Happn, Universal and Other Brands Accused of Misusing Data to Advertise On Facebook

An investigation by Privacy International showed that some companies are advertising on Facebook using the data of people they have never interacted with.
Simon Doherty
London, GB
Image: Mohamed Hassan, via Pixabay

"This was a major breach of trust," conceded Mark Zuckerberg after it emerged that Facebook's policies had facilitated the misuse of user data. Speaking to CNN in 2018, the company's founder outlined "a basic responsibility to protect people's data", adding, "Our responsibility now is to make sure that this doesn't happen again."

Today, Privacy International (PI) – a charity that focuses on how technology impacts our human rights – is alleging that something similar has happened again: advertisers have misused users' data on Facebook and undermined their rights to privacy.


In October of 2019, PI began an investigation – published today – into advertisers that upload their customers' personal data to Facebook, using the site's "Download Your Information" (DYI) tool. "Looking at the limited and often inaccurate information provided by Facebook," PI said in their research findings, "it became quickly obvious that something was wrong."

Having used the DYI tool, seven PI staff members sent subject access requests to companies to obtain personal data that had apparently been uploaded to Facebook, which included "unique identifiers" such as phone numbers, emails, dates of birth, and gender. Every single staff member found "at least a few" brands or advertisers they had never heard of, which were not mentioned in the information downloaded from Facebook directly.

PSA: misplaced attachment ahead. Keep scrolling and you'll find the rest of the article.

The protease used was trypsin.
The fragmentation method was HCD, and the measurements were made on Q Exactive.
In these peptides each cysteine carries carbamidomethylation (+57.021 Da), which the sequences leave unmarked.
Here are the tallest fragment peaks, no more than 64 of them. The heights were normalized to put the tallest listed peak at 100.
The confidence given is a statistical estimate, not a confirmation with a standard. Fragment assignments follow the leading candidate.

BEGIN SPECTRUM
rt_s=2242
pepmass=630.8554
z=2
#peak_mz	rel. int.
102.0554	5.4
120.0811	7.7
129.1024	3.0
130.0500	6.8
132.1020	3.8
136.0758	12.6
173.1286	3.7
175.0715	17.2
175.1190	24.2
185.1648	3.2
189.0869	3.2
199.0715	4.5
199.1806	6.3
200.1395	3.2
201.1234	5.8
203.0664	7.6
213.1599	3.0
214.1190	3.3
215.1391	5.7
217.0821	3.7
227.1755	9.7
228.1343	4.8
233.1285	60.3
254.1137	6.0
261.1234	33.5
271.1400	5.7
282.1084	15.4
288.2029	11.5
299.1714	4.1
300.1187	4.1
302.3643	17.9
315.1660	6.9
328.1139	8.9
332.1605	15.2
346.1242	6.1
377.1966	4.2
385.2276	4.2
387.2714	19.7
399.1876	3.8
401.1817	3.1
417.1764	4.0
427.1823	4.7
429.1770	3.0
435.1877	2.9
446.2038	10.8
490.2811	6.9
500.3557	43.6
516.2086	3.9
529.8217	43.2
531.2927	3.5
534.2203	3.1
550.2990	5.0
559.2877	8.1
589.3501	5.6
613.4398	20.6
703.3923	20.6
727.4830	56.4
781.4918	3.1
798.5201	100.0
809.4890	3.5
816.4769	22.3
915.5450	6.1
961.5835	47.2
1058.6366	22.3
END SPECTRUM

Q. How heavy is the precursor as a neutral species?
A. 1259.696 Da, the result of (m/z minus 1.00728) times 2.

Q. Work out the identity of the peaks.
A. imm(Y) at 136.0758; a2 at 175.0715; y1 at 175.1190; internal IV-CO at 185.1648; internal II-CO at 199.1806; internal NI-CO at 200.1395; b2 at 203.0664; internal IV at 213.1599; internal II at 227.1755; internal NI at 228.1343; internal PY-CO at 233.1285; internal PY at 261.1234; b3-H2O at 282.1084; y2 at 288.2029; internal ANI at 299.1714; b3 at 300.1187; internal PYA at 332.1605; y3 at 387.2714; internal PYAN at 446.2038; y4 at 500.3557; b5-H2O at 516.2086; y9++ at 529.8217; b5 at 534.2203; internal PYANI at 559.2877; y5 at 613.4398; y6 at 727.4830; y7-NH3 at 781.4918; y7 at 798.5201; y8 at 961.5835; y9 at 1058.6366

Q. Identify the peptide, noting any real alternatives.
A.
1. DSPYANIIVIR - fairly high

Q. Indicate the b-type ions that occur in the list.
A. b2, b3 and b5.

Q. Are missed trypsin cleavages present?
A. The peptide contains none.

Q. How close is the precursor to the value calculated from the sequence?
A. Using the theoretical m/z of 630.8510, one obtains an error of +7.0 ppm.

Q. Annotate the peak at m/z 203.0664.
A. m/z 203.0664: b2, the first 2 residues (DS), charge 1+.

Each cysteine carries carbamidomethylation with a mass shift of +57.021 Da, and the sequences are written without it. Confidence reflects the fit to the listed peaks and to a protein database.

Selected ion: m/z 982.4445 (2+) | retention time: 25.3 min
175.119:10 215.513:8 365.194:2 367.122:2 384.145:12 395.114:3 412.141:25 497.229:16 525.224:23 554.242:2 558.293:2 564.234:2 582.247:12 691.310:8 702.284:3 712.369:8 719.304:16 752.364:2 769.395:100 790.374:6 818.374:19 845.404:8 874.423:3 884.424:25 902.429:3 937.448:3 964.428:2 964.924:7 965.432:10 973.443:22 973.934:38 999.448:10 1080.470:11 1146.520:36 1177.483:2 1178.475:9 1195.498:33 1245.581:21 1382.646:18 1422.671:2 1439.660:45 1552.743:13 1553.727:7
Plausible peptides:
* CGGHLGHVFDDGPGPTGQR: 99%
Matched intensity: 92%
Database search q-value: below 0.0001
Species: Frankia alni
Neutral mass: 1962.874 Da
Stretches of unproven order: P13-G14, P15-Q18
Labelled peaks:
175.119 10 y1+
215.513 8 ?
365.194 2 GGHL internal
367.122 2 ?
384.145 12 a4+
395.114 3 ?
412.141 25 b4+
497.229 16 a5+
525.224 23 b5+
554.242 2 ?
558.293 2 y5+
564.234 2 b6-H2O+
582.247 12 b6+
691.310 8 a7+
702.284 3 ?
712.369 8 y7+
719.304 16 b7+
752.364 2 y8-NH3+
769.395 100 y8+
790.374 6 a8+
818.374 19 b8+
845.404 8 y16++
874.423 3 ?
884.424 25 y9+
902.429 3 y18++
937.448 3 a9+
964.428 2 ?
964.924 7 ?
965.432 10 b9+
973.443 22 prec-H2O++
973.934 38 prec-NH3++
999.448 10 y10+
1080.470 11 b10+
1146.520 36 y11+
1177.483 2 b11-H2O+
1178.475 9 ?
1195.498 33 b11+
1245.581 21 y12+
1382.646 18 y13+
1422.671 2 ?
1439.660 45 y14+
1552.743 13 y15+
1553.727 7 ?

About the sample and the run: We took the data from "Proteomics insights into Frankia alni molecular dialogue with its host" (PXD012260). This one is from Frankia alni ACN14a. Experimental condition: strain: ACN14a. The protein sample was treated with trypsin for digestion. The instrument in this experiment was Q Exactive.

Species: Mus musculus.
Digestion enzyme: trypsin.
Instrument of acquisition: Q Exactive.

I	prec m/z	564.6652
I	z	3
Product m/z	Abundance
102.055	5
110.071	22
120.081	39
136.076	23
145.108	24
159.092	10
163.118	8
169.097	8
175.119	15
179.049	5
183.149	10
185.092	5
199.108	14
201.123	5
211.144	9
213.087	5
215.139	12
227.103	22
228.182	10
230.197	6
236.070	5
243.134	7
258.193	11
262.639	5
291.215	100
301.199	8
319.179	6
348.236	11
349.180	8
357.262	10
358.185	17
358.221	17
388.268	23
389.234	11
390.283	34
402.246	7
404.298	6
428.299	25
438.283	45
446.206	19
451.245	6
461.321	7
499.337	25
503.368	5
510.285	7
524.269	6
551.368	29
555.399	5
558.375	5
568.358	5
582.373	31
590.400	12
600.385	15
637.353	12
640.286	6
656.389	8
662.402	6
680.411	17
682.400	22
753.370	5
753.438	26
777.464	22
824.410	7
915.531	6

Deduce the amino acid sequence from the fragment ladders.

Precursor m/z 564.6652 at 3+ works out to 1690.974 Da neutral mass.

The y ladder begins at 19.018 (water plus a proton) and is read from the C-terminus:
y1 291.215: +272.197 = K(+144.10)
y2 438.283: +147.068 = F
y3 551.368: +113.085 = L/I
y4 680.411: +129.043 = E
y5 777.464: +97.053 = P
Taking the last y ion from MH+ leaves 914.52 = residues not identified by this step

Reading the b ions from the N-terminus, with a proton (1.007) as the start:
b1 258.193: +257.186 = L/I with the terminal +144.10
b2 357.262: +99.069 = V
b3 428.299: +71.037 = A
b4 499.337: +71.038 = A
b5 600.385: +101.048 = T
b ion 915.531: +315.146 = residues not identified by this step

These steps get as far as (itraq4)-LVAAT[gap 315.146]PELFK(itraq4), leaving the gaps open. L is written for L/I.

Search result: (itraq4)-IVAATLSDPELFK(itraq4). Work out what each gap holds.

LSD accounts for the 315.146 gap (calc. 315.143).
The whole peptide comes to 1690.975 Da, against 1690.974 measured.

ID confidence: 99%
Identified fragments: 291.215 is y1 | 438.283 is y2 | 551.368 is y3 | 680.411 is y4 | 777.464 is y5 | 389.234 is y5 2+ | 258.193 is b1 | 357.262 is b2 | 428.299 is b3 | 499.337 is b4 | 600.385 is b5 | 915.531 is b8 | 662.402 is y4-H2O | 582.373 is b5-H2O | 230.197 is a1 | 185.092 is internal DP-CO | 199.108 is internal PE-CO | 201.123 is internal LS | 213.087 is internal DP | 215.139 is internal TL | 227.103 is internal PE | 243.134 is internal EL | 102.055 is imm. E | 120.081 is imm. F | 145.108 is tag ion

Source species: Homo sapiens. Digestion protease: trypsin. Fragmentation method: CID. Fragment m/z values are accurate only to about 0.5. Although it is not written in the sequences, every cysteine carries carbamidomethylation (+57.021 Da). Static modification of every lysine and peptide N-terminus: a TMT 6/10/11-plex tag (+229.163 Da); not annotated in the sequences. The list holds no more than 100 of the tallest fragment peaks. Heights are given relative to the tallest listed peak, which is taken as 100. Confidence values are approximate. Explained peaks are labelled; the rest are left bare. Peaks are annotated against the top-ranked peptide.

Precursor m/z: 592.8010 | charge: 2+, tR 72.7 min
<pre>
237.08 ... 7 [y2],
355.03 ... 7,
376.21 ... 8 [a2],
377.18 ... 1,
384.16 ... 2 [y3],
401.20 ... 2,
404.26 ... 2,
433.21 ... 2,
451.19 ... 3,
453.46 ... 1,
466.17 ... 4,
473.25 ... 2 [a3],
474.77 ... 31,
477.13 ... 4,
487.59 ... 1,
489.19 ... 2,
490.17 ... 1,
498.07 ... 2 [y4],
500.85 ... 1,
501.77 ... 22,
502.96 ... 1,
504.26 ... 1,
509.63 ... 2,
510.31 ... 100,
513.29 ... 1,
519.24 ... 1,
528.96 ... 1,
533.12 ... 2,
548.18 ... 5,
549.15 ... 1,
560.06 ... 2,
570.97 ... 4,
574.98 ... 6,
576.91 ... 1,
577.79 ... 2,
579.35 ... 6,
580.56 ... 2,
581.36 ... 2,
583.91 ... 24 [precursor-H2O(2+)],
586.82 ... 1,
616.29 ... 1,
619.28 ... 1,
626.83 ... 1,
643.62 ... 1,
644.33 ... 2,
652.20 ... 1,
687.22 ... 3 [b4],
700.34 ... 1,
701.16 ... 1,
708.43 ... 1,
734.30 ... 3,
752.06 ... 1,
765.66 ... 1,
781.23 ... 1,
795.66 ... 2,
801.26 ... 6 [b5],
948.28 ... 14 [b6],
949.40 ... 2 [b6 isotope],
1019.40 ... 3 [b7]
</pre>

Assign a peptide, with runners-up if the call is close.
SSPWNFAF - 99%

That presented an important question: if you've never even come across a brand before, how could they have your personal data?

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This question, they say, kickstarted a "long and torturous" process involving numerous data subject access requests. In the end, they found "major problems" – the biggest being that some companies are advertising on Facebook using data they have no right to use.

"It highlights not only how little users can understand about what's happening behind the scenes, when it comes to online targeted advertising, but also exposes unlawful practices," PI concluded. "Again and again, there was no transparency or legal justification as to the uploading and use of this data. And that's just the start."


Brands found to have uploaded user data to Facebook without individuals' consent or knowledge included the dating app Happn (data from inactive users was found on Facebook) and artists (such as James Blake and Led Zeppelin) associated with the Universal Music Group.

There are some explanations as to how this could have happened, PI notes. A company could have bought out a rival and merged their data pools, been sloppy with their data or enlisted the services of a marketing agency which offered to combine huge lists of prospective clients. The opacity of Facebook makes it hard to untangle, but whatever the reason, says PI, "the result is problematic and raises questions under data protection law".

In response, Happn admitted that one PI staff member's information was still in a database shared with Facebook, when it should have been removed. Otherwise, they said that if Privacy International "requesters have seen Happn promoted content on Facebook while they were in the restriction list, it was not under any particular instructions from Happn".